One of the most powerful features of Meterpreter is the versatility and ease of adding additional features. This is accomplished through the Meterpreter scripting environment. This section will cover the automation of tasks in a Meterpreter session through the use of this scripting environment, how you can take advantage of Meterpreter scripting, and how to write your own scripts to solve your unique needs.
Before diving right in, it is worth covering a few items. Like all of the Metasploit framework, the scripts we will be dealing with are written in Ruby and located in the main Metasploit directory in scripts/meterpreter. If you are not familiar with Ruby, a great resource for learning ruby is the online book “Programming Ruby”.
Before starting, please take a few minutes to review the current subversion repository of Meterpreter scripts. This is a great resource to utilize to see how others are approaching problems, and possibly borrow code which may be of use to you.
Metasploit comes with a ton of useful scripts that can aid you in the Metasploit Framework. These scripts are typically made by third parties and eventually adopted into the subversion repository. We’ll run through some of them and walk you through how you can use them in your own penetration test.
The scripts mentioned below are intended to be used with a Meterpreter shell after the successful compromise of a target. Once you have gained a session with the target you can utilize these scripts to best suit your needs.
Writing Meterpreter Scripts
There are a few things you need to keep in mind when creating a new meterpreter script.
- Not all versions of Windows are the same
- Some versions of Windows have security countermeasures for some of the commands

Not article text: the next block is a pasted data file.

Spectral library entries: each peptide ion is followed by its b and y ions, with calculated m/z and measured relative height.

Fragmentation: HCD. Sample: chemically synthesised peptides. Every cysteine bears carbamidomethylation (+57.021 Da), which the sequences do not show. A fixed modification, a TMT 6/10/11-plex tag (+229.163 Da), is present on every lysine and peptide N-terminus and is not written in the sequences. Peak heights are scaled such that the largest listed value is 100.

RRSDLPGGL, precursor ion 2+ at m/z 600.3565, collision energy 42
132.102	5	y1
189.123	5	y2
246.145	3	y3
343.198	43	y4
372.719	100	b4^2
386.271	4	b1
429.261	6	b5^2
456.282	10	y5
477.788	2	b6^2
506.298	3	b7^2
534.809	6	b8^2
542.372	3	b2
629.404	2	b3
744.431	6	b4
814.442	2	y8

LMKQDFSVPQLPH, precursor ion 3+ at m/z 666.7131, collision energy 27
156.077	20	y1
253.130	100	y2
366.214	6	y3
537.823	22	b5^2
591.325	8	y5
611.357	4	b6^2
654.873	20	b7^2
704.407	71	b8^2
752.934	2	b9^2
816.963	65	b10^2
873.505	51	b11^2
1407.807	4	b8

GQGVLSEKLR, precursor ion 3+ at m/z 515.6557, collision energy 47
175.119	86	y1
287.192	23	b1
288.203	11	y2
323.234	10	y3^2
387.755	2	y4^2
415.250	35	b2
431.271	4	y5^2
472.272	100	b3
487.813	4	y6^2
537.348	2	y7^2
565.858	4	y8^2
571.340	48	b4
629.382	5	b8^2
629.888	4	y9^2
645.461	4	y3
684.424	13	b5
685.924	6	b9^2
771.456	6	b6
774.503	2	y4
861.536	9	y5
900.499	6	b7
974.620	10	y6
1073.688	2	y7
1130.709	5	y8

- Not all command line tools are in all versions of Windows.
- Some of the command line tools switches vary depending on the version of Windows
In short, the same constraints that you have when working with standard exploitation methods. MSF can be of great help, but it can’t change the fundamentals of that target. Keeping this in mind can save a lot of frustration down the road. So keep your target’s Windows version and service pack in mind, and build to it.
For our purposes, we are going to create a stand alone binary that will be run on the target system that will create a reverse Meterpreter shell back to us. This will rule out any problems with an exploit as we work through our script development.
Now that we have a feel for how to use irb to test API calls, let’s look at what objects are returned and test basic constructs. Now, no first script would be complete without the standard “Hello World”, so lets create a script named “helloworld.rb” and save it to /pentest/exploits/framework/scripts/meterpreter.
Useful API Calls
We will cover some common API calls for scripting the Meterpreter and write a script using some of these API calls. For further API calls and examples, look at the Command Dispacher code and the REX documentation that was mentioned earlier.
For this, it is easiest for us to use the irb shell which can be used to run API calls directly and see what is returned by these calls. We get into the irb by running the ‘irb’ command from the Meterpreter shell.
Let’s look at a few other functions which could be useful in building a Meterpreter script. Feel free to reuse these as needed.